Sunday, October 23, 2011


Agenzia Fides REPORT - "The hope is through faith that enlivens our communities despite the serious problems that they are afflicted by," said His Exc. Mgr. Jesus Tirso Blanco, Bishop of Lwena, in eastern Angola, passing through Rome, and granted the following interview to Fides.

What are the conditions of your diocese 9 years after the end of the Civil War (1975-2002)?
My diocese covers 220.000km2, equal to almost continental Italy. We feel the effects of the serious consequences of the civil war, both for the presence of mines, and because the structures of the Church were destroyed due to the war. This has had serious repercussions on the pastoral level, because we recorded a decrease in the number of Catholics, because of the lack of infrastructure and pastoral operators, especially missionaries. However, we are working to rebuild. We have launched over the past three years, a development plan which will end in January 2012, which envisages the construction of two seminars and two new parishes, the reactivation of another and the creation of seven religious communities. Subsequently a further phase will be implemented, from 2012 to 2014, which provides for the establishment of 7 religious communities and diocesan priests to evangelize this vast territory.

What are the main challenges to evangelization?
The main challenges to evangelization comes from lack of priests and missionaries, as well as the difficulty to form catechists. On a social level, there are strong issues in the health and education field. The local road system should be developed to allow its development. As a Church we feel involved and committed to support the human and social development of the population: firstly by carrying out our work of evangelization, proclaiming the Good News of the Lord, and secondly with our social institutions, especially in the educational field. In our diocese more than 20,000 students attend Catholic schools, from kindergarten to university through a program of study at a distance. This is a fundamental aspect because our region is strongly affected by the lack of qualified and trained people.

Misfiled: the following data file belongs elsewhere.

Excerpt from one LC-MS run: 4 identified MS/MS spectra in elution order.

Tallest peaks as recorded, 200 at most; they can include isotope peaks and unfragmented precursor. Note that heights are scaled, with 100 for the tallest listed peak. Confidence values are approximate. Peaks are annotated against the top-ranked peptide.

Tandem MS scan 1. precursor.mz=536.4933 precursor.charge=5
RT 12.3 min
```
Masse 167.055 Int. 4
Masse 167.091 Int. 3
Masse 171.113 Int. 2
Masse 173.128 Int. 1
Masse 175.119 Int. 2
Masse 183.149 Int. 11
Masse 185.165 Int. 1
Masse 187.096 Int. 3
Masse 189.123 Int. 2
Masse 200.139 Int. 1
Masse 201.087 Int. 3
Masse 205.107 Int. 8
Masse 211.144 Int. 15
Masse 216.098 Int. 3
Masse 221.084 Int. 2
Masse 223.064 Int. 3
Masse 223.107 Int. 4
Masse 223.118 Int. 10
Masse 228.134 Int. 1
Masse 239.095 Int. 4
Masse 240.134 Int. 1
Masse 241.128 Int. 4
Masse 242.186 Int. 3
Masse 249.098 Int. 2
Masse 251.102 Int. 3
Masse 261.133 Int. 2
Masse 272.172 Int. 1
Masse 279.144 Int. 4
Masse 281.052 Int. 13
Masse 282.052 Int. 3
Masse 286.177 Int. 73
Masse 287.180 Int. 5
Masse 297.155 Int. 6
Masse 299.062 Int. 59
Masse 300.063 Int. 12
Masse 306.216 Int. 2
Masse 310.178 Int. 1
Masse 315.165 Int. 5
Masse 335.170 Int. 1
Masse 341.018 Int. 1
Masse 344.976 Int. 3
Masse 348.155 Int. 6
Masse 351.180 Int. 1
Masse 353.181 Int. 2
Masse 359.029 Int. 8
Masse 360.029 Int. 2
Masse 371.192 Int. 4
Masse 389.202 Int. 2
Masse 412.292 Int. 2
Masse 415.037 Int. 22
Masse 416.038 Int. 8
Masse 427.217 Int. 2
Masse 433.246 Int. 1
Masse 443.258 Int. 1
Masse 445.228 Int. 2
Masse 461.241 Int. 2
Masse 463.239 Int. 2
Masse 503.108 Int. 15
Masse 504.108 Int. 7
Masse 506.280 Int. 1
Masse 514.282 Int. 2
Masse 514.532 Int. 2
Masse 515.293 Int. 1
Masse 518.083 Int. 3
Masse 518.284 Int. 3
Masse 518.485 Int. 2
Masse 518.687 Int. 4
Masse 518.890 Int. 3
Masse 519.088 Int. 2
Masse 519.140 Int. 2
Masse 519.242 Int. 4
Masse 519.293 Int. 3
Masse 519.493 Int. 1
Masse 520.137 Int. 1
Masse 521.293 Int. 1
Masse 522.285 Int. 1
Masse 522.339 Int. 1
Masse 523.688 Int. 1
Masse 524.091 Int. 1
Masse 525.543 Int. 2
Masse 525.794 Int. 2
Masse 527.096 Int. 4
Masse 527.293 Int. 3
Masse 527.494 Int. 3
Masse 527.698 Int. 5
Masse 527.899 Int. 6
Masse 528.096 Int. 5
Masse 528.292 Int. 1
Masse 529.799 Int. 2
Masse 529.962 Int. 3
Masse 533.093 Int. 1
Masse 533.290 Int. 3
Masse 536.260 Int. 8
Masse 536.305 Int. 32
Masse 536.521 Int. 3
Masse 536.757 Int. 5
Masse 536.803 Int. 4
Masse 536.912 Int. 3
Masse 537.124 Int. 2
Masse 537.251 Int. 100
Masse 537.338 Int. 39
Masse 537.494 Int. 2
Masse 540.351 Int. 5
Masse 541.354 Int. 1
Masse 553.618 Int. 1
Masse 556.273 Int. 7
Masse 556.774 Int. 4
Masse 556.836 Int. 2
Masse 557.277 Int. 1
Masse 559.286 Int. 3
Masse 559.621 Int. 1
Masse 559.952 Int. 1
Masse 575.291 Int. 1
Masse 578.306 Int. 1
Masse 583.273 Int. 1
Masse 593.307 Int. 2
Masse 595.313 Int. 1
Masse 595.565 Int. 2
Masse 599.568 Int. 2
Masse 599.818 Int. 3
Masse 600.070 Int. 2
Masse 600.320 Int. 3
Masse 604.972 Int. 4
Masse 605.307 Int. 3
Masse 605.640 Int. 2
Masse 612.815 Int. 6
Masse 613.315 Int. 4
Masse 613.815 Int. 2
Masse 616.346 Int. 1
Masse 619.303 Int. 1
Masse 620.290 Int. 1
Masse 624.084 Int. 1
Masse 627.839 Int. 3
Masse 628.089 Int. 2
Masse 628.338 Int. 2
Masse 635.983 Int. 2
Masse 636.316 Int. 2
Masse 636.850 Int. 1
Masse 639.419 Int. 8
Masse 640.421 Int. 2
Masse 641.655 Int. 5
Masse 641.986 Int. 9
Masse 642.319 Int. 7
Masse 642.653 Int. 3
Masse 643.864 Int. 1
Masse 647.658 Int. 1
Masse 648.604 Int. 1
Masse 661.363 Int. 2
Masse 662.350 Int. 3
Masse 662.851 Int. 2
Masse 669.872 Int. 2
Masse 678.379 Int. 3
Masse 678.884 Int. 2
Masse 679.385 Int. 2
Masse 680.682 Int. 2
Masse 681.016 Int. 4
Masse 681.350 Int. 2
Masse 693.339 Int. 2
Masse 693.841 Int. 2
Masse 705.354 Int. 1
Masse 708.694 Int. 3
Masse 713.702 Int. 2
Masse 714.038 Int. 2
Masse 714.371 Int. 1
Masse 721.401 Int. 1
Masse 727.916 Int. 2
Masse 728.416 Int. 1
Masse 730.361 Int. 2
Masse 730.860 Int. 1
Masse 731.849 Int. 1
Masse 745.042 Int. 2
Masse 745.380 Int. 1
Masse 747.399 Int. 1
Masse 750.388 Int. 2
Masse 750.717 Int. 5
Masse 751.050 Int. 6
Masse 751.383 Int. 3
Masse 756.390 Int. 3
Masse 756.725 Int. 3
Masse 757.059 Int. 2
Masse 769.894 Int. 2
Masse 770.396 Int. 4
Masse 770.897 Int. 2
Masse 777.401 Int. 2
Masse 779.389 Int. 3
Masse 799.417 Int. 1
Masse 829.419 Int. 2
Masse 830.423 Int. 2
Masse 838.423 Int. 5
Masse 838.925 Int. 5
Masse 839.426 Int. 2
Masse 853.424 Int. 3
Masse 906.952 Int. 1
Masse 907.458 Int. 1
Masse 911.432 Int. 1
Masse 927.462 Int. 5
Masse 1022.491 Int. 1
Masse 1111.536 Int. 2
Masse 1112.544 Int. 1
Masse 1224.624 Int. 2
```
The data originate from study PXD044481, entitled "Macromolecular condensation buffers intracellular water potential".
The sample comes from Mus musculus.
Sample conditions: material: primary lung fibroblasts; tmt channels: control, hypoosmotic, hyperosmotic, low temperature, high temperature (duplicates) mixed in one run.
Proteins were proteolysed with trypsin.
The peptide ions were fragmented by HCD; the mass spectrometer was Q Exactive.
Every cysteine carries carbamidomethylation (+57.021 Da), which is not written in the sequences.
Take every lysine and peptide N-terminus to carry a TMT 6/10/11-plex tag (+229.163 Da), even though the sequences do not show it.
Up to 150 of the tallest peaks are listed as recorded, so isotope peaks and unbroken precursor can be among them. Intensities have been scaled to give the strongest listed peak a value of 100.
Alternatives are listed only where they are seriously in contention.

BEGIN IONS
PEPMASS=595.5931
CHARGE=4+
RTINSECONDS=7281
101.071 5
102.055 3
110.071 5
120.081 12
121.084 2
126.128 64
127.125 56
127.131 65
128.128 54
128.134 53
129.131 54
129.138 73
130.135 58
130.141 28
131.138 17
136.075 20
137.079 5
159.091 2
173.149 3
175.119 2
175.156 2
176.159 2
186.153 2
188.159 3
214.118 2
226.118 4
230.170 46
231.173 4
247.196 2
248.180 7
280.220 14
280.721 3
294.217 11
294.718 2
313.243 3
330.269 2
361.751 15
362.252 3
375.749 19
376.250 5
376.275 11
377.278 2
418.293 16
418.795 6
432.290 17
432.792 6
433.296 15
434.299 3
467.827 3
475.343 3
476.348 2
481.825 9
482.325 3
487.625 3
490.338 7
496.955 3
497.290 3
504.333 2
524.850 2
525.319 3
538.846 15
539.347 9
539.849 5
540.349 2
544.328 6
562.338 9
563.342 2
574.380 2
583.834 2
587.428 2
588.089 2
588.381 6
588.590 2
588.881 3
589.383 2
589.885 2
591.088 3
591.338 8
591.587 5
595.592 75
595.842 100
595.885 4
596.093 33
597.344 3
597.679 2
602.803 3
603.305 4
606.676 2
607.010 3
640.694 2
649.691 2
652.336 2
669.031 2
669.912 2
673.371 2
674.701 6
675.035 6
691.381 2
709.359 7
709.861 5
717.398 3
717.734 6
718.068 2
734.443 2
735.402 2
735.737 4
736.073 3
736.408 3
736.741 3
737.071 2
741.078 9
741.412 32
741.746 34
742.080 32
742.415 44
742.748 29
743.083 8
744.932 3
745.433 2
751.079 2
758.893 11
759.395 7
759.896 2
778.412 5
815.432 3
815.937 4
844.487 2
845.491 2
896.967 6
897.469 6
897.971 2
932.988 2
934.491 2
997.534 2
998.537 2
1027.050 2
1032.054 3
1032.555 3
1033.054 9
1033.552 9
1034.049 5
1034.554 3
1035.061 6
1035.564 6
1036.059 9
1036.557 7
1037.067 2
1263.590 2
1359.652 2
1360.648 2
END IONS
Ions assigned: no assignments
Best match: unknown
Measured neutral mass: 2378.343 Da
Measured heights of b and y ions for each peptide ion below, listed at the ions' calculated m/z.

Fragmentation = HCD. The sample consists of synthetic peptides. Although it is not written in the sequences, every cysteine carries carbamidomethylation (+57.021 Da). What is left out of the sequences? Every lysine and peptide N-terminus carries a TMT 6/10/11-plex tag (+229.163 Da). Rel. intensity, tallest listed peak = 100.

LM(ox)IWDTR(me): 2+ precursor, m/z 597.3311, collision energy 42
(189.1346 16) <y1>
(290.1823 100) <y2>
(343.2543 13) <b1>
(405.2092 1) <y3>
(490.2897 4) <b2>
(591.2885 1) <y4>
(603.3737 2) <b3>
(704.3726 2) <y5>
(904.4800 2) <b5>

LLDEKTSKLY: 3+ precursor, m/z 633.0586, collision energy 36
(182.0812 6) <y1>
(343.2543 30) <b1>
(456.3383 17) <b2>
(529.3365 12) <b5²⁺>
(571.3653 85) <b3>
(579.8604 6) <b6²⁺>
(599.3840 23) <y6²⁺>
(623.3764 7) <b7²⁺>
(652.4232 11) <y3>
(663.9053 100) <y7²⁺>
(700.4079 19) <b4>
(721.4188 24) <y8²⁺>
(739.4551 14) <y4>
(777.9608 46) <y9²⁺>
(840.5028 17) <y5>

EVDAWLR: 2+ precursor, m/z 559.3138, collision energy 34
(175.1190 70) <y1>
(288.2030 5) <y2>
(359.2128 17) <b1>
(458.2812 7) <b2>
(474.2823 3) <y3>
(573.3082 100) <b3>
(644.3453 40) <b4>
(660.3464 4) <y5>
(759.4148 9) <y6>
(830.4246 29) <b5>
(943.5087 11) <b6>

We also want to contribute to the profound reconciliation of the population. For this we intend to dedicate one of the new parishes to Our Lady of Reconciliation. It is true that now there is peace, but there are still some open wounds, both physical (many people have lost a leg due to landmines) and social (people who have lost their entire families during the war). The population also continues to live with the mines, in several cases not even aware of being in the presence of a minefield, except when it is too late.

What would you like to ask your government for your diocese?
Angola is rich in resources but these are not well distributed. Eastern Angola is a forgotten corner of the Country, there are no roads or schools. There are areas of 40,000 km2, without a single doctor. I understand the difficulties of rebuilding a country after a war, but I would ask the authorities to give greater attention to the formation of our young people, who are the present and the future of the nation.

So, what is the hope?
The hope is there thanks to our communities, where faith is so alive that we can see a future through their open attitude to life, to God and the Church. (L.M.) (Agenzia Fides 21/10/2011)

No comments: